I ate strictly low-histamine foods for about month and, let me tell you, it was far more difficult than all the other diet modifications put together. Even a loose attempt at low-histamine is a slice of hell. The dilemma in which I found myself was that I kept adding elimination on top of elimination. So, over the course of 20 months, I had eliminated gluten, tomatoes, eggs, and strawberries; then dairy, legumes, all grains but oats, nightshades, and most processed food; then soy, citrus, pork, red meat, lunch meat, shellfish, condiments, maple syrup, and honey. I added a few things back (rice, red meat, honey), but everything else stayed out. Once you adapt to certain meal staples, it is difficult to change ~ especially when someone else is shopping and cooking for you. And then, on top of these, I went low-histamine. I stopped eating most herbs and spices, spinach, avocados, sweet potato, chard, all vinegar, all fruit except apples and pears, all fermented foods, leftover foods, all fish, chicken… and red meat was out again. It was these last few that set me up for the fall. Having no leftovers in the fridge left me scrambling to find things to eat. I hadn’t figured out how to buy the freshest meat or the process of cooking and freezing to ensure I had meals on hand. I hadn’t figured out how to get enough protein when I wasn’t eating dairy, legumes and most meats. I decided not to give up nuts and seeds, which are avoided on the strictest histamine lists, because they were providing the vast majority of my protein. Still, they weren’t enough and my blood sugar started crashing daily, sometimes multiple times a day, sometimes in the 40s and 50s.

If anyone has experienced severe hypoglycemia, you know how scary it can be. Suddenly I didn’t care about any other symptoms, I just needed my sugar to stablise. Mainly veg does not work for my body. And so my husband became the Fresh Meat Scavenger and I became the Great Meat Eater.

To be continued (sooner than three months from now) with honourable mention to ketogenic, alkaline, low-salicylate, migraine, mold, AIP, and low-sulfur/thiol diets…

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35 thoughts on “DIETS Part II: compounded eliminations and low-histamine hell. I mean help. :)

  1. Curiosity says:

    Reading your blog is so often like watching myself, except with a time delay of a year or two. I made the shortest possible list too, just to be on the safe side. 🙂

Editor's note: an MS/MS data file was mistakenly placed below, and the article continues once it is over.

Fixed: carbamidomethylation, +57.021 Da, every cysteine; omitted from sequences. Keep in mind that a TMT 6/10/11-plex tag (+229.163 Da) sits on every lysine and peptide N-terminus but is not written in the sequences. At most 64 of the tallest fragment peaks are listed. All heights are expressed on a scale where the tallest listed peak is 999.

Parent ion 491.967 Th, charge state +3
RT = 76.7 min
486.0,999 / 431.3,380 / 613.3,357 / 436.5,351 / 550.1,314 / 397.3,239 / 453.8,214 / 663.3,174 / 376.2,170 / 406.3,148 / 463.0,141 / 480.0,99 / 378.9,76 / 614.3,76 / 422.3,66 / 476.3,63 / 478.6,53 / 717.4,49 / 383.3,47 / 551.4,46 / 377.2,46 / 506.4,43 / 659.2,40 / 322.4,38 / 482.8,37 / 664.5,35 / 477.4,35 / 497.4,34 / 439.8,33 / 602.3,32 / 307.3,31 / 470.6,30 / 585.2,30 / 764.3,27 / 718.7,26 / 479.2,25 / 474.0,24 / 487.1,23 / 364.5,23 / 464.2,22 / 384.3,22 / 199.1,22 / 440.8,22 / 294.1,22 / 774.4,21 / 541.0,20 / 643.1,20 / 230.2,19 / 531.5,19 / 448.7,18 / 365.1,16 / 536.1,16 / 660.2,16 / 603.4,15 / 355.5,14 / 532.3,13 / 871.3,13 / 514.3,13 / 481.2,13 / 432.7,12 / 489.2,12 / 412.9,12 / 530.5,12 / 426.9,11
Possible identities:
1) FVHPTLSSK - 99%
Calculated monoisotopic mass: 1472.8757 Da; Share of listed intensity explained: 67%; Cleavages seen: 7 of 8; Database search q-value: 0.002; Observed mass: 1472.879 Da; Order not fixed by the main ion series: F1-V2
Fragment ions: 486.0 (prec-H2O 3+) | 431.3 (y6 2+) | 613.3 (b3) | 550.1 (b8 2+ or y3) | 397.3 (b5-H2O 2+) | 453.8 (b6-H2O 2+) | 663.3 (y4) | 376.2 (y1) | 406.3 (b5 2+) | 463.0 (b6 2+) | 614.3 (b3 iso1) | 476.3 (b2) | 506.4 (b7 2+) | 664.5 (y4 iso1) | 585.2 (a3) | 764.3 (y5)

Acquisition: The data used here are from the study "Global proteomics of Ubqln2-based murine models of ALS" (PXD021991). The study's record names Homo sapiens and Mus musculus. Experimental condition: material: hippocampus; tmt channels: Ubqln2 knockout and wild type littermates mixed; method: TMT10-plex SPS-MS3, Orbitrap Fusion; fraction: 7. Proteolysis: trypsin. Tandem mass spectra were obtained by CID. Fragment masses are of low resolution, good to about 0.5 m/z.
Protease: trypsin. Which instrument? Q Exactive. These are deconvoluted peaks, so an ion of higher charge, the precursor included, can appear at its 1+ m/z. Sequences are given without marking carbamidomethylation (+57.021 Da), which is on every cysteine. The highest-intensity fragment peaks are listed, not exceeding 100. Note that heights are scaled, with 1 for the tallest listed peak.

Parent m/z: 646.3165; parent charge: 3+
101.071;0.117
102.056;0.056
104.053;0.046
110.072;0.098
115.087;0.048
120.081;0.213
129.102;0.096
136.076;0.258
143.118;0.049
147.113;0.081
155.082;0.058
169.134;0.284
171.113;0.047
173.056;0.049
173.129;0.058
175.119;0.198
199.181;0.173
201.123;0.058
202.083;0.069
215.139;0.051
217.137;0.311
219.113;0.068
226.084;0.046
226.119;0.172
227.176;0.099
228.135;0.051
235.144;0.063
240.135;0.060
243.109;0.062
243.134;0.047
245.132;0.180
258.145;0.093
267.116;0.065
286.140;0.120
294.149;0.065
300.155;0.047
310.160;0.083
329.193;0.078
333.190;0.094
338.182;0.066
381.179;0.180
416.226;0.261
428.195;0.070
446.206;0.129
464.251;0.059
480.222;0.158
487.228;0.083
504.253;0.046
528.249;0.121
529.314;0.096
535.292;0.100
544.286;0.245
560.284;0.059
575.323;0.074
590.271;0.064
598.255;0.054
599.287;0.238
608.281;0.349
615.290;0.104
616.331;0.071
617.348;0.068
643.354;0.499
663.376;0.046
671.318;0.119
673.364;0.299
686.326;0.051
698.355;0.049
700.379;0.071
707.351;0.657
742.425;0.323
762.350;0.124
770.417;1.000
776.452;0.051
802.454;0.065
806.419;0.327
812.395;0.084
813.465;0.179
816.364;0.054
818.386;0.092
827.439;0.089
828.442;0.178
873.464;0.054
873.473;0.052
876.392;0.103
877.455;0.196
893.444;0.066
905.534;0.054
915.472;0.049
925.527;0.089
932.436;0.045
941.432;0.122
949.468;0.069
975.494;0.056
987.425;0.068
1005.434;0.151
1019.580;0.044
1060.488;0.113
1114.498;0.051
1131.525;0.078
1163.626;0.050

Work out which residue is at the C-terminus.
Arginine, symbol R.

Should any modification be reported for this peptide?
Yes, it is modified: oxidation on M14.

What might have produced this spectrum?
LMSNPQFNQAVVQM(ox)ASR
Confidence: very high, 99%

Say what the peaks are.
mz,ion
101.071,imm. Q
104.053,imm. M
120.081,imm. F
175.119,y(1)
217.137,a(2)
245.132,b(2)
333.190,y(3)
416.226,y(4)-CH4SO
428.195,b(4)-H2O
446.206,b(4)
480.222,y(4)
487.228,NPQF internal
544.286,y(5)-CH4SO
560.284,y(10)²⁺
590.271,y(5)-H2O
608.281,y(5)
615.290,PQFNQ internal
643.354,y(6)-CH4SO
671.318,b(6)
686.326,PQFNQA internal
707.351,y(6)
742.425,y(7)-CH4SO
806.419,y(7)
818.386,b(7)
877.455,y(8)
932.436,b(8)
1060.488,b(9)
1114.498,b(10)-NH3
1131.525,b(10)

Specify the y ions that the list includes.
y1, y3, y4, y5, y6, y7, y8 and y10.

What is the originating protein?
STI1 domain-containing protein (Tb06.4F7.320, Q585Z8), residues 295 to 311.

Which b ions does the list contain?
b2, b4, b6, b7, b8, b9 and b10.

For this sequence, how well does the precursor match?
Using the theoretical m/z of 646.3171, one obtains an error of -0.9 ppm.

Since apparently I’m you from the future, I have to say that I’m sorry this all probably sucks so badly right now, and that you’re probably working so hard just to try to keep everything together, and that you probably keep trying to do whatever it is you need to to to make things better and then feeling frustrated that they don’t really seem to help. I hope that things get a little better for you in the future, like they did for me.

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    • Jackie says:

      Thanks for visiting us from the future!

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      • Curiosity says:

        No problem. I’m still not well enough to do much, but it turns out time travel is a surprisingly low-energy activity.

        I think I missed out on the part where they gave out the silver jumpsuits, though. I have it on good authority that all people from the future are supposed to have one of these. All I wear are cotton T-shirts and gray lounge pants. …Like the rebel I am.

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      • Jackie says:

        Are there yoga pants in the future? Silver yoga jumpsuits? Please say yes.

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    • E. Milo says:

      I know! I have been trying to heed your advice for the last year, but, maybe we’re destined to walk a similar path. I’m very happy to have you as my guide, though, and I love it when I hear from you and know that the future is not too bad. xoxo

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      • Curiosity says:

        Jackie – I can’t say that I’ve seen one yet, but that only tells me there is a broad and untapped market.